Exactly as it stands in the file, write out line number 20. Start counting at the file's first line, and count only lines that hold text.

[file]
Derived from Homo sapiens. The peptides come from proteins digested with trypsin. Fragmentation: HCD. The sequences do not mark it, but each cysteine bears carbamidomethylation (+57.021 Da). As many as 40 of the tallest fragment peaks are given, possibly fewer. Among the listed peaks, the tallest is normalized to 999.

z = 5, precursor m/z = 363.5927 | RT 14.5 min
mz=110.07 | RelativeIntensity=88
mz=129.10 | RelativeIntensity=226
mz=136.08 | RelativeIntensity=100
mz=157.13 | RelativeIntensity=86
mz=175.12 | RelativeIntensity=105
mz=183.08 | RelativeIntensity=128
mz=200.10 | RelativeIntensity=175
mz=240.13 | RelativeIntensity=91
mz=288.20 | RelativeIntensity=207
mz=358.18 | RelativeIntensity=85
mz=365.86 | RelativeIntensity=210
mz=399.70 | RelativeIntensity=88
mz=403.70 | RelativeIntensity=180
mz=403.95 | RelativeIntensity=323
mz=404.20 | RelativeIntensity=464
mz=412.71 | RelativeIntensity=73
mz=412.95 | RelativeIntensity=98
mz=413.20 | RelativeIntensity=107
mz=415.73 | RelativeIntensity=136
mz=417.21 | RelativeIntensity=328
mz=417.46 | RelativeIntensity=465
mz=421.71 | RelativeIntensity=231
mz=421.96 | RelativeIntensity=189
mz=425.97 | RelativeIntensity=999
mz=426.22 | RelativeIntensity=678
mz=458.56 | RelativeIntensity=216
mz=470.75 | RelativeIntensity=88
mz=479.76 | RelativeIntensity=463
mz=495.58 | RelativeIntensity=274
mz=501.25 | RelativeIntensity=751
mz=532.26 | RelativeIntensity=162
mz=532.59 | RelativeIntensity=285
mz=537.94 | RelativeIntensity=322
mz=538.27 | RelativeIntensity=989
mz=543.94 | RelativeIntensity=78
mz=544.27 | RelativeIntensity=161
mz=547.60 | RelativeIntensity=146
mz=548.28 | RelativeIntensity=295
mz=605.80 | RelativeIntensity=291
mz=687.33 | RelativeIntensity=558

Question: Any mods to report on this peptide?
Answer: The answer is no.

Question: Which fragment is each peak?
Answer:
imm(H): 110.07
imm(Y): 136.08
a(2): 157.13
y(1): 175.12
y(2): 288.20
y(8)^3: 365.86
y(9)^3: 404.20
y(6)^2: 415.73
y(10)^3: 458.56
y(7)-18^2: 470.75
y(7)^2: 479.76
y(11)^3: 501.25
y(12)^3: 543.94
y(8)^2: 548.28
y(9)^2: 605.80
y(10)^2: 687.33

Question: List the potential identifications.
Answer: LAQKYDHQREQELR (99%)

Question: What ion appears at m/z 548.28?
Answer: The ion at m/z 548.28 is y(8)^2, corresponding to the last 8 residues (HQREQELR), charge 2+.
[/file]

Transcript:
mz=413.20 | RelativeIntensity=107